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Congress Likes Idea of IIDs for Drunk Drivers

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Preventing DWI in New Mexico

An Ignition Interlock Device.

Congress is showing interest in a House transportation bill that would get more states to require convicted drunk drivers to test their blood alcohol level before starting their cars. Fifteen states currently require use of ignition interlock devices (IID) by anyone convicted of drunk driving. The bill was introduced on Tuesday by Transportation and Infrastructure Chairman John Mica (R-Fla), and will significantly strengthen highway safety, and advance Mothers Against Drunk Driving’s (MADD’s) Campaign to Eliminate Drunk Driving®.

As a MADD press release says:

Specifically, the bill includes an ignition interlock incentive grant provision which will encourage states to adopt all offender ignition interlock laws, a key component of the Campaign to Eliminate Drunk Driving. In addition, the measure includes important provisions which will help streamline highway safety, providing states more flexibility while holding them accountable for highway safety improvements. It also continues critical paid-ad funding for the annual law enforcement crackdowns on drunk driving and seatbelt use. […]

An ignition interlock is a breath test device linked to a vehicle’s ignition system. When a convicted drunk driver wishes to start his or her vehicle, he or she must first blow into the device. The vehicle will not start unless the driver’s Blood Alcohol Concentration (BAC) is below a preset level. After passing laws requiring ignition interlock devices for all offenders in Oregon and Arizona, those states saw drunk driving deaths decrease by 52 and 51 percent, respectively.

In addition to saving lives, ignition interlocks also save taxpayers money. The DWI/DUI offender pays for the installation and monitoring of the interlock… In November of last year, MADD released a Report to the Nation showing that drunk driving costs this country $132 billion.

MADD is hoping Congress will add to the bill’s safety provisions by also providing funding for the Driver Alcohol Detection System for Safety (DADSS) advanced technology program, as covered in the ROADS Safe Act. The Act is sponsored by committee members Reps. Shelley Moore Capito (R-W.Va.) and Heath Shuler (D-NC), and is not included in Mica’s legislation. DADSS is a cooperative research project between the National Highway Traffic Safety Administration and leading automakers through the Automotive Coalition for Traffic Safety to encourage and support the development of new technology that would stop drivers whose blood alcohol level is over the legal limit from operating a vehicle.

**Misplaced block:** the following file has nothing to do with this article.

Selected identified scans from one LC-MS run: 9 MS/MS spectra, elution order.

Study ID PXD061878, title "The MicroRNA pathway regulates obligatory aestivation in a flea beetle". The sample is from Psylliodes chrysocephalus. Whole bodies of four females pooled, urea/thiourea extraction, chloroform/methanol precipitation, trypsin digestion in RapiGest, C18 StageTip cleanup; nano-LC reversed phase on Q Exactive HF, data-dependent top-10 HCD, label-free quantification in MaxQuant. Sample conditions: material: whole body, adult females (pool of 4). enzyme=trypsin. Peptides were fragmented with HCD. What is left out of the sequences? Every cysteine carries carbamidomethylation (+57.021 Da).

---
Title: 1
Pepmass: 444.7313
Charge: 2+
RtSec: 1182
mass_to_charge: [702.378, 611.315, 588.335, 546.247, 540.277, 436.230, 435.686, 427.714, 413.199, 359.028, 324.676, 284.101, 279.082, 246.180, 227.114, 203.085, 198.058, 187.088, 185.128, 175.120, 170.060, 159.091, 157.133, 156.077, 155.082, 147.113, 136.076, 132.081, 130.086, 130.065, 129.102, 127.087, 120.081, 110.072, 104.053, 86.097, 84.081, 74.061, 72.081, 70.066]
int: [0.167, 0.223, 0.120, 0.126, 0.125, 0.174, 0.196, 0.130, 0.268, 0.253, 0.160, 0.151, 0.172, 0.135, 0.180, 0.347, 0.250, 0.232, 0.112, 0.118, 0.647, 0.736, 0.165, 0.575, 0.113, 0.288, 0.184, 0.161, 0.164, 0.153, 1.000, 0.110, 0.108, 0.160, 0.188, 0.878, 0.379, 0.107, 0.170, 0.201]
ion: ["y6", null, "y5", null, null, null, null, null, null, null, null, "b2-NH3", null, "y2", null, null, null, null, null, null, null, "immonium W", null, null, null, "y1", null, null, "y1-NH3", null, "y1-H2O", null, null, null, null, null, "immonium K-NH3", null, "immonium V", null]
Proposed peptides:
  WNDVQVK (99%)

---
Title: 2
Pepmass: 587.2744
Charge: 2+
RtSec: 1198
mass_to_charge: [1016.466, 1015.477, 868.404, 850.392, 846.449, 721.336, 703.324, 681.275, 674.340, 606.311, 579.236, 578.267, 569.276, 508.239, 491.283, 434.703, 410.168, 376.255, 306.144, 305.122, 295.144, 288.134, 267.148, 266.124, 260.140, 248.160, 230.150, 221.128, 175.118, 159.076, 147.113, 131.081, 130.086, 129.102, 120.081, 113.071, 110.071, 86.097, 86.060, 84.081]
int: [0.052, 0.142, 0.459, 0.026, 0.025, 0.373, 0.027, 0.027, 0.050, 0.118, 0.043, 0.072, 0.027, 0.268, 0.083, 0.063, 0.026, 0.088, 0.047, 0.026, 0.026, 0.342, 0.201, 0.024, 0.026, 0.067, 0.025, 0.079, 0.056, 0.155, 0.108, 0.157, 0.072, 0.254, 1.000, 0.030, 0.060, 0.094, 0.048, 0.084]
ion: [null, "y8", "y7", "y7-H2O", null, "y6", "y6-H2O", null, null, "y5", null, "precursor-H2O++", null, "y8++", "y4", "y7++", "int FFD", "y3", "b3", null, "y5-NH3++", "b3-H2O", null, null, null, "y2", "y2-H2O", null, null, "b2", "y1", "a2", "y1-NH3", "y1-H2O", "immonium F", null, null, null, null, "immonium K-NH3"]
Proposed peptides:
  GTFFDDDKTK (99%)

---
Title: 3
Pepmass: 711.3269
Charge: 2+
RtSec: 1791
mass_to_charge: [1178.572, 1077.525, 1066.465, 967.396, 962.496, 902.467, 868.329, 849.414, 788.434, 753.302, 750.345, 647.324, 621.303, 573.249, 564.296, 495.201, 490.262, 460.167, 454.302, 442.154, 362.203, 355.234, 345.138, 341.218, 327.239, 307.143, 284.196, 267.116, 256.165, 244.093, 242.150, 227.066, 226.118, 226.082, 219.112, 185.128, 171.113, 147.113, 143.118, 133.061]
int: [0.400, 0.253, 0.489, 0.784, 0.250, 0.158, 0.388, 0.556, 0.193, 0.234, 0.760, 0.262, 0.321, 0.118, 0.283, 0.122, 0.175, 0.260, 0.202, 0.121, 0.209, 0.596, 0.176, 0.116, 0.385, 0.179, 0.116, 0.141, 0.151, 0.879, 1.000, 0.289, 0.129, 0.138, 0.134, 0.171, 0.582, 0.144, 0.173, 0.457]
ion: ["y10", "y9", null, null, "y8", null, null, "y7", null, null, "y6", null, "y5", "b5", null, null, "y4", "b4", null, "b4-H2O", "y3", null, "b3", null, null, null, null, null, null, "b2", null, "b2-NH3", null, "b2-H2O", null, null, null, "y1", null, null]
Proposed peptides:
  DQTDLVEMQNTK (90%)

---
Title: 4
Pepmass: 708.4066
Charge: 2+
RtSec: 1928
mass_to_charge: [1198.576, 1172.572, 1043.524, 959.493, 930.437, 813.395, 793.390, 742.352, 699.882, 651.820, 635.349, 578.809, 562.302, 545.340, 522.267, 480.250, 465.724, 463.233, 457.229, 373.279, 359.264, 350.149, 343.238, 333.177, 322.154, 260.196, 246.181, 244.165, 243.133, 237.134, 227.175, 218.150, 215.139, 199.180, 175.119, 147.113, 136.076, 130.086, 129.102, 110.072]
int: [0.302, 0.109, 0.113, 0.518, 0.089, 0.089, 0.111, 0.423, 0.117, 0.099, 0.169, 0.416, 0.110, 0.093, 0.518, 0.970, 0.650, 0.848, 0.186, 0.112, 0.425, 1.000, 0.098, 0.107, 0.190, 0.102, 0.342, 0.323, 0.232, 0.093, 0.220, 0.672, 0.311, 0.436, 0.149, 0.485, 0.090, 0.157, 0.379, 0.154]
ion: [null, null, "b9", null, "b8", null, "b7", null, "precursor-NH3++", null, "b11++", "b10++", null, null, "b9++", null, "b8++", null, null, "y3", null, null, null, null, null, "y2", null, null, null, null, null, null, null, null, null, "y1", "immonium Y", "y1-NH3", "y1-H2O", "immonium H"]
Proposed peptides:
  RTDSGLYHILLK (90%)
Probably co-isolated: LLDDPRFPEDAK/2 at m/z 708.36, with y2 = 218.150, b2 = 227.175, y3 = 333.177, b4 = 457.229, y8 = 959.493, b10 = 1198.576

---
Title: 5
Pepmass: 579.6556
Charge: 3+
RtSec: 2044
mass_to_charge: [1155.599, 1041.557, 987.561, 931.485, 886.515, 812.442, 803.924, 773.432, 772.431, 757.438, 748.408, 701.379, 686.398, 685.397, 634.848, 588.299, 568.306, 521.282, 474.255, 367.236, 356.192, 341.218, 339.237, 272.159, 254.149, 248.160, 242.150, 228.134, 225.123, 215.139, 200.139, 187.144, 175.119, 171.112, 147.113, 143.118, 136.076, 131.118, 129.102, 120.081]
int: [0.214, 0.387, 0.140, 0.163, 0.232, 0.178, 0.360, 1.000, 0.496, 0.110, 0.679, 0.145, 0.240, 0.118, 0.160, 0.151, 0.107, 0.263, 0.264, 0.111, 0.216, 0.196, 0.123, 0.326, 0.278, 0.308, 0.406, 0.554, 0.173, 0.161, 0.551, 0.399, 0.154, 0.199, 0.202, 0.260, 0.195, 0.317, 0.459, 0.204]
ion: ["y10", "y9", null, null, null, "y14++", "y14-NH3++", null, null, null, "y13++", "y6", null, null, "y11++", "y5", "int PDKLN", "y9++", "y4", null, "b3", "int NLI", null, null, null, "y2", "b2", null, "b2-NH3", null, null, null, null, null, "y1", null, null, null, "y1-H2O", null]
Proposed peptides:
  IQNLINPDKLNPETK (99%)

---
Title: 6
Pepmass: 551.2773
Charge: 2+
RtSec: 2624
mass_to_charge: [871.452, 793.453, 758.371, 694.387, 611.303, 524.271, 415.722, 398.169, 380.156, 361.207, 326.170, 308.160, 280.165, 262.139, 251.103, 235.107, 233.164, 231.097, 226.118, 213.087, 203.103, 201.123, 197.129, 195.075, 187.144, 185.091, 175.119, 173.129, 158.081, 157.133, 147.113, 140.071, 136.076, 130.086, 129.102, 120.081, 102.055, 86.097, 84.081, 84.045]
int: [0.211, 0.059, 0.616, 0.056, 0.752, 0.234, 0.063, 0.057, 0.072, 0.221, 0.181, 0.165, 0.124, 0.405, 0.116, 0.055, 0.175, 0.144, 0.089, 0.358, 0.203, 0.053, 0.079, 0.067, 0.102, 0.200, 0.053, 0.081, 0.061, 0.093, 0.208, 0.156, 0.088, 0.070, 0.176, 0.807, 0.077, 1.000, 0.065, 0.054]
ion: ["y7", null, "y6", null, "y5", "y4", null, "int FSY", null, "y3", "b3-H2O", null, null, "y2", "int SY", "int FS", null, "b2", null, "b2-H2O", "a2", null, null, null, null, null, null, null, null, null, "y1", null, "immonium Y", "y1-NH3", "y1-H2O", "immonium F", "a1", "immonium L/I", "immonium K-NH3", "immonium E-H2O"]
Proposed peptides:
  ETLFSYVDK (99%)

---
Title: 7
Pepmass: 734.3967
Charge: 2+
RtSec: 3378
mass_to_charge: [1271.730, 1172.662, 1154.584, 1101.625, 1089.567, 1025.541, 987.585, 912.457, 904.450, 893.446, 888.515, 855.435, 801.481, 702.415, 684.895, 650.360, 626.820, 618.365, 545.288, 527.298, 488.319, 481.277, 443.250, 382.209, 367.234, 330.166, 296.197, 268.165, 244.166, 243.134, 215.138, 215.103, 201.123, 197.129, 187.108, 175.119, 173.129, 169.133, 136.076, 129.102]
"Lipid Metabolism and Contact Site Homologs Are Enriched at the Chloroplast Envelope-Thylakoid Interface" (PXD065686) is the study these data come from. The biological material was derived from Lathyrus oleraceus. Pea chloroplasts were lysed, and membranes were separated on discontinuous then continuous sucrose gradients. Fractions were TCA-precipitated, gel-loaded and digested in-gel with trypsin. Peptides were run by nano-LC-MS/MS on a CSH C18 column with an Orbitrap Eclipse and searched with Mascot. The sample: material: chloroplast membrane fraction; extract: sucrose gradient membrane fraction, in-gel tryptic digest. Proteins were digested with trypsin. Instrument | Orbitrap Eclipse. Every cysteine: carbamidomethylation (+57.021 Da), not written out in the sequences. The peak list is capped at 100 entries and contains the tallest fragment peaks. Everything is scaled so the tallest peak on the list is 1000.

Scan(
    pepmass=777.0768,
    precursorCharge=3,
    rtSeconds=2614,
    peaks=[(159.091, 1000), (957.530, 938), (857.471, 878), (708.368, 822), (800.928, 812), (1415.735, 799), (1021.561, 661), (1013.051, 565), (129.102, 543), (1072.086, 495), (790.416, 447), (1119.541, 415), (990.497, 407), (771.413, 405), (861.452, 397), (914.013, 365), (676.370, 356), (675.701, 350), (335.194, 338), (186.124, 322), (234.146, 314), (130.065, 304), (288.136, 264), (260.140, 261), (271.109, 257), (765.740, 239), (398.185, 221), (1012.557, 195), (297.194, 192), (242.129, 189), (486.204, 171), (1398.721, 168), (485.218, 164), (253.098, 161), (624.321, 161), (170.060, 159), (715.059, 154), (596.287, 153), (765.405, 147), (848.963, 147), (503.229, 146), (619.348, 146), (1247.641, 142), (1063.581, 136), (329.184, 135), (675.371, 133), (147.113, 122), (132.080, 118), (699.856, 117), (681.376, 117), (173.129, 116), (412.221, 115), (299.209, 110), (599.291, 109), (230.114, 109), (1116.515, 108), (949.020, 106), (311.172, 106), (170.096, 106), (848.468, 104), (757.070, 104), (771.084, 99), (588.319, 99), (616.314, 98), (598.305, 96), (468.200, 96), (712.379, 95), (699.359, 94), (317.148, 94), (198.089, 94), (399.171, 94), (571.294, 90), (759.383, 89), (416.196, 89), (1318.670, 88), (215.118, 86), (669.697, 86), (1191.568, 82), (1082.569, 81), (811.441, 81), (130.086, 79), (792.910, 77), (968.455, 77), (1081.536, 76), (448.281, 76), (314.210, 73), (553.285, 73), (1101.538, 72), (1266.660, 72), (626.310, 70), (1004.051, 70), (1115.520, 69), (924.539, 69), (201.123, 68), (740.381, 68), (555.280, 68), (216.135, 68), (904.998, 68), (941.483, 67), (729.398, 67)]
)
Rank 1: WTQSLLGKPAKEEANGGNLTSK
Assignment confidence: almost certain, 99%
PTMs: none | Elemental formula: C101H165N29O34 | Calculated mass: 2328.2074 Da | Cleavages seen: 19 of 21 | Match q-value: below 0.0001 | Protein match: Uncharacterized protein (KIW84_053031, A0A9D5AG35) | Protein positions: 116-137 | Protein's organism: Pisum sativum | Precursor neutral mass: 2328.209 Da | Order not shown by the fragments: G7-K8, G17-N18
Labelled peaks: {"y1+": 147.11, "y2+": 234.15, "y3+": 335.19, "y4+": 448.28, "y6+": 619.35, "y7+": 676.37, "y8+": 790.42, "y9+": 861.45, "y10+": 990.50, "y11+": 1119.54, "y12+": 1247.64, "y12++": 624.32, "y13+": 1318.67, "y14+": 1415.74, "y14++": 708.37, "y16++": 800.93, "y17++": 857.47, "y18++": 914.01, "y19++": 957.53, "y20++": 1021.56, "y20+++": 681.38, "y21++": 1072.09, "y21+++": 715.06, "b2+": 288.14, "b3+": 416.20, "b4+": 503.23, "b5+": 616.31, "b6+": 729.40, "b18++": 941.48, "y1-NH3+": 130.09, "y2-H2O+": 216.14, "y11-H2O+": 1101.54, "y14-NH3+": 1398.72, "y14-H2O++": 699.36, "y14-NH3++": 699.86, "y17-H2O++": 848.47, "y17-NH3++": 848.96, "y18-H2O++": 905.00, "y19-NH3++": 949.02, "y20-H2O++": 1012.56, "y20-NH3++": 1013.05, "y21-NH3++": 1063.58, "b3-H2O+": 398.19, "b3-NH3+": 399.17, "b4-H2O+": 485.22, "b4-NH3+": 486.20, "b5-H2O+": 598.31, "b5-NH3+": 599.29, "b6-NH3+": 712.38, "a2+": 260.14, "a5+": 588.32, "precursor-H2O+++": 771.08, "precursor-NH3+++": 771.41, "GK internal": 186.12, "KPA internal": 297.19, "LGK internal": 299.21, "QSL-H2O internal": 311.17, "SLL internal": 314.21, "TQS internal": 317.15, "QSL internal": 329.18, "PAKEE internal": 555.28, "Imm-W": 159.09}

In a phone conversation with this blog, Anne Teigen, senior policy specialist in the Denver office of the National Conference of State Legislatures, explained the difference between an ignition interlock device and DADSS. IID is installed after somebody has been convicted of drunk driving. The idea with DADSS is to have something installed in new vehicles that would apply to everybody, including people never arrested for drunk driving. “There has not been a policy saying we’re going to do this or anything like that,” she emphasized.

Teigen said:

‘[With DADSS] they’re looking for the potential to find a system that would be reliable, easy to use in extreme temperatures — from Alaska to the heat of Arizona —  that is small and non-invasive, and would prevent a vehicle from being driven when a driver’s blood alcohol level is over the legal limit. They’re looking to see if it’s possible to integrate DADSS into the vehicle much like a seat belt.’

Richard Simon reports in the Los Angeles Times that the American Beverage Institute, a restaurant trade association, opposed the idea of requiring ignition interlock devices for all drunk drivers. But Congress appears to be getting behind the bill. Simon writes: “Dangling money in front of financially strapped states to nudge them into requiring the devices has emerged as one area of agreement in a divided Congress trying to write a new transportation spending bill in a politically charged election year.” There is a similar bill headed for the Senate.

MADD writes that in 2010, 10,228 people in the United States were killed in car accidents involving a drunk driver, and the Insurance Institute for Highway Safety (IIHS) estimates that DADSS could save almost 8,000 lives per year.

“While drunk driving remains the primary threat to American families traveling on our roadways, we are closer than ever to making sure no family must endure the pain of losing a loved one to this 100-percent preventable crime,” said MADD National President Jan Withers. “Chairman Mica and Ranking Member Rahall are to be commended for the interlock section of this legislation which validates MADD’s Campaign to Eliminate Drunk Driving through its strong support of ignition interlocks.”

Image by Preventing DWI in New Mexico, used under Fair Use: Reporting.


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